As part of the Distracted Driving Awareness Month campaign, the Mill Valley Police Department will be actively ticketing those drivers texting or operating hand-held devices during the entire month of April. Drivers who break the law and place themselves and others in danger will be cited with no warnings given. This April all California law enforcement agencies, along with the California Highway Patrol (CHP), will be conducting zero tolerance enforcement under the state's Office of Traffic Safety (OTS) campaign called "It's Not Worth It." The current minimum ticket cost is $161, with subsequent tickets costing at least $281.
Distracted driving is a serious traffic safety concern that puts everyone on the road at risk. In recent years, thousands have been killed and seriously injured in California as a result of collisions that involved at least one driver who was distracted. Nationally, an estimated 3,331 persons died in 2011 due to distracted driving. As a result, law enforcement across the state, including the Mill Valley Police Department, are cracking down on cell phone use and texting.
- Drivers who use hand-held devices are four times more likely to get into serious-injury crashes.
- Younger, inexperienced drivers under the age of 20 have the highest proportion of distraction-related fatal crashes.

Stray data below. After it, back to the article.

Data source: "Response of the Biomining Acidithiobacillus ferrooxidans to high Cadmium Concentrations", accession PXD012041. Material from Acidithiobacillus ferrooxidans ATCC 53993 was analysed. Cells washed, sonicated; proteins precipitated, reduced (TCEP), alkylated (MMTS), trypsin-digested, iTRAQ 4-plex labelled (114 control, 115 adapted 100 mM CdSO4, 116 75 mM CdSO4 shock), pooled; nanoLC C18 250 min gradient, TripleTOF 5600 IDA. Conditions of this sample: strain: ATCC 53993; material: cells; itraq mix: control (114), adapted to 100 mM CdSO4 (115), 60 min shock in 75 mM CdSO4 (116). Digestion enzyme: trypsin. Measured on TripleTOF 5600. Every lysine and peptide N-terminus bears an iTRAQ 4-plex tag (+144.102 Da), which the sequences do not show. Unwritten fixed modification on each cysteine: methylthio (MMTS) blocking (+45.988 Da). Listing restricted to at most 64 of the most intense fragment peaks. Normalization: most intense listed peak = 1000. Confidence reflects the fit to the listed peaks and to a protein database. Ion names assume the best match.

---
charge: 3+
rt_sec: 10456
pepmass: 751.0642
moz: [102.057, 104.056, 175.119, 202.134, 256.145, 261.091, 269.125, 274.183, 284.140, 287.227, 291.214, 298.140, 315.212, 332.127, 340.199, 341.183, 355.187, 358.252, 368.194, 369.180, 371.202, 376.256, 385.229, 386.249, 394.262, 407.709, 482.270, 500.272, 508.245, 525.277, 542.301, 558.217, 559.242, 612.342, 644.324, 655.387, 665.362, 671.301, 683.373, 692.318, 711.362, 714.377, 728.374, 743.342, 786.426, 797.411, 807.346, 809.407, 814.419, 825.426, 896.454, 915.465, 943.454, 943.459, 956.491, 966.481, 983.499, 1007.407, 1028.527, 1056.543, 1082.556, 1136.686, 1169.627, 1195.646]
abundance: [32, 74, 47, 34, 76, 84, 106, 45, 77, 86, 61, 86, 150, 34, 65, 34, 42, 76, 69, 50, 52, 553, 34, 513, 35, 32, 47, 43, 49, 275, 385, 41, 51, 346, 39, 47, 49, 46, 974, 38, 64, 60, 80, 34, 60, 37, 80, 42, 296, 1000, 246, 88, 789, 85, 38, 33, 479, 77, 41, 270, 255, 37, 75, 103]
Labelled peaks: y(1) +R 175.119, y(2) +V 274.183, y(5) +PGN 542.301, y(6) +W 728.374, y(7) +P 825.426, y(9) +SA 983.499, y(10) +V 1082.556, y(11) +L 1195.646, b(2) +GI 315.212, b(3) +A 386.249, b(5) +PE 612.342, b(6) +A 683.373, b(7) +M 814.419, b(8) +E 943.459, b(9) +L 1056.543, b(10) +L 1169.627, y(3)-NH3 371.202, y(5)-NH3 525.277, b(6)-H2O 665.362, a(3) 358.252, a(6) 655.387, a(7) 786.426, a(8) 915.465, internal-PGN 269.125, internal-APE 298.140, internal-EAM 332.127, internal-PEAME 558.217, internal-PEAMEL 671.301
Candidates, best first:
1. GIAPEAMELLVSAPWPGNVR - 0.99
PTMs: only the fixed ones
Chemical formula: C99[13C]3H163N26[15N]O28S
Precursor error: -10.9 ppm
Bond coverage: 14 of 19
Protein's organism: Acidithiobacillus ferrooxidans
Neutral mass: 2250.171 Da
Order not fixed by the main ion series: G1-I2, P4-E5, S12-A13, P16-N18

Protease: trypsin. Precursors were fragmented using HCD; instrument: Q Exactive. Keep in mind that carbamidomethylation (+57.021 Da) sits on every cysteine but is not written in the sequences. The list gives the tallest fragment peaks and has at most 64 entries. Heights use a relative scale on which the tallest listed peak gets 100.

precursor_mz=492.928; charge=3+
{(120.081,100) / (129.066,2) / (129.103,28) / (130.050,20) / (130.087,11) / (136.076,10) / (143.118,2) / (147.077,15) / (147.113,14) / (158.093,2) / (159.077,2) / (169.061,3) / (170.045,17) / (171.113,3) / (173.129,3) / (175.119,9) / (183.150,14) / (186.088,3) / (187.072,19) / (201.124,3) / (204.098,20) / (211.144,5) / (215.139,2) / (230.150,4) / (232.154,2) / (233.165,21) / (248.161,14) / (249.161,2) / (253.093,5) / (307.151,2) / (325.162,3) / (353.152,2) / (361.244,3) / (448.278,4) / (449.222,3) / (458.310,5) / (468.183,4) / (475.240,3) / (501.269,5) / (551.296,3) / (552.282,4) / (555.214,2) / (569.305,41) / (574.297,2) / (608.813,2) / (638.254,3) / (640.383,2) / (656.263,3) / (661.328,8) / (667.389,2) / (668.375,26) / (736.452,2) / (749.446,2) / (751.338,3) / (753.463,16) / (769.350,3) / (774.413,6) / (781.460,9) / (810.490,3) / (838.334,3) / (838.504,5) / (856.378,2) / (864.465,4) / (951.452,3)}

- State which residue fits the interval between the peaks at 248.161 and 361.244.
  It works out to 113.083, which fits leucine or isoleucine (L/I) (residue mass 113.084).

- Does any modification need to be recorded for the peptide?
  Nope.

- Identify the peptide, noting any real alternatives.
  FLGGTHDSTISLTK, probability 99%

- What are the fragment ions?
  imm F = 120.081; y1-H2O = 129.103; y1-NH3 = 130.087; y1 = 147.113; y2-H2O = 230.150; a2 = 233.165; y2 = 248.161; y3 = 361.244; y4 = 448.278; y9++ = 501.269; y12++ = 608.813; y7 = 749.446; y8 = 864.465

- Texting while driving can delay a driver's reaction time just as severely as having a blood alcohol content of a legally drunk driver.
- There is no difference in the risks between hands-free and hand-held cell phone conversations because they both result in "inattention blindness" that occurs when the brain isn't seeing what is clearly visible because over one-third of the driver's brain is focused on the conversation not on driving.
- Sending or receiving a text takes a driver's eyes from the road for an average of 4.6 seconds. A three second glance at freeway speed means a driver has traveled the distance of a football field.
To avoid a distracted driving ticket or a crash, the Mill Valley Police Department offers the following tips:
- Turn off your phone and/or put it out of reach while driving
- Don't call or text anyone at a time when you think they may be driving
- Include in your outgoing phone message that you can't answer while you are driving
The National Safety Council has more information on distracted driving and Toyota has a program directly targeted to teens and safe driving.
DO NOT USE YOUR PHONE WHILE DRIVING -- IT'S NOT WORTH IT